Van Buren was born in Kinderhook, New York, where most residents were of Dutch descent and spoke Dutch as their primary language. He was the first president to have been born after the American Revolution—in which his father served as a patriot—and is the only president to have spoken English as a second language. Trained as a lawyer, he quickly became involved in politics as a member of the Democratic-Republican Party, and won a seat in the New York State Senate, and then in the United States Senate in 1821. As the leader of the Bucktails faction, Van Buren emerged as the most influential politician from New York in the 1820s and established a political machine known as the Albany Regency. Following the 1824 presidential election, Van Buren led to re-establish a two-party system with partisan differences based on ideology rather than personalities or sectional differences; he supported Jackson's candidacy in the 1828 presidential election with this goal in mind. He ran successfully for governor of New York to support Jackson's campaign, but resigned shortly after Jackson was inaugurated so that he could accept appointment as Jackson's secretary of state.

In his cabinet position, Van Buren became a key Jackson advisor, and built the organizational structure for the coalescing Democratic Party. He ultimately resigned to help resolve the Petticoat affair, and briefly served as the U.S. ambassador to the United Kingdom. At Jackson's behest, the 1832 Democratic National Convention nominated Van Buren for vice president of the United States, and he took office after the Democratic ticket won the 1832 presidential election. With Jackson's strong support, Van Buren won the presidential nomination at the 1835 Democratic National Convention, and he defeated several Whig opponents in the 1836 presidential election. However, his presidency soon eroded with his response to the Panic of 1837, which centered on his Independent Treasury system, a plan under which the Federal government of the United States would store its funds in vaults rather than in banks; more conservative Democrats and Whigs in Congress ultimately delayed his plan from being implemented until 1840. His presidency was further marred by the costly Second Seminole War (a result of continuing Jackson's Indian removal policy); and his refusal to admit Texas to the Union as a slave state, done as an attempt to avoid heightened sectional tensions. In 1840, a surge of new voters—who nicknamed him "Martin Van Ruin"—helped turn him out of office.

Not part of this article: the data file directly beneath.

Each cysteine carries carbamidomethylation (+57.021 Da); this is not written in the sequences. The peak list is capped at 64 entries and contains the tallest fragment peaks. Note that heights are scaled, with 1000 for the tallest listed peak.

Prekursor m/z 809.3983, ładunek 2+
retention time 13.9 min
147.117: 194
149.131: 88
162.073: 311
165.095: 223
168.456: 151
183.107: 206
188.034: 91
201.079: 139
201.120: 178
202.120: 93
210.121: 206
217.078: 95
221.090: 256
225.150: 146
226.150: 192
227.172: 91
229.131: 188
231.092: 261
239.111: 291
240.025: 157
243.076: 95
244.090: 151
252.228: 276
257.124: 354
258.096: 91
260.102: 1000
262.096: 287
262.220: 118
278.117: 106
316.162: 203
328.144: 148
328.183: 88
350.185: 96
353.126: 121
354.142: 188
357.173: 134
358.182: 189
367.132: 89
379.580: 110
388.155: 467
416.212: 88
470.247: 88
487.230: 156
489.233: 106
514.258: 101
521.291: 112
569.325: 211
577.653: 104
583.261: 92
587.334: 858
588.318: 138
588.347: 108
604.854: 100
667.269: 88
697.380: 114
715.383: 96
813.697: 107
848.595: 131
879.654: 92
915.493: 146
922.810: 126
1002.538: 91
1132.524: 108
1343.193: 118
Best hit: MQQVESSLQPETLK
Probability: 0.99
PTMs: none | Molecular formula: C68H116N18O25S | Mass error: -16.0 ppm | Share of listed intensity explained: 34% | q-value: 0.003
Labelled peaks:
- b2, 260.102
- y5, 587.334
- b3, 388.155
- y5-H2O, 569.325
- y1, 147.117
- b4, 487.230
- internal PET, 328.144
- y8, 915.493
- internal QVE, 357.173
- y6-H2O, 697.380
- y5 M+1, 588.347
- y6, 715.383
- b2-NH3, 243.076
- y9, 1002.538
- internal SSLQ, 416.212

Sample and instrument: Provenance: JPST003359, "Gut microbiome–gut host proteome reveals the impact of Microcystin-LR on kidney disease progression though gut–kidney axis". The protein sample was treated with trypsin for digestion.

Van Buren was initially the leading candidate for the Democratic Party's nomination again in 1844, but his continued opposition to the annexation of Texas angered Southern Democrats, leading to the nomination of James K. Polk. Van Buren was the newly formed Free Soil Party's presidential nominee in 1848, and his candidacy most likely helped Whig nominee Zachary Taylor defeat Democrat Lewis Cass. Van Buren returned to the Democrats after 1848, but grew increasingly opposed to slavery, and became one of the party's outspoken abolitionists. He supported Abraham Lincoln's policies during the American Civil War. He died in Kinderhook in July 1862, aged 79.

In historical rankings, historians and political scientists often rank Van Buren as an average or below-average U.S. president, due to his handling of the Panic of 1837. However, Van Buren is largely remembered today as a leader in the formation of the two-party system in the United States.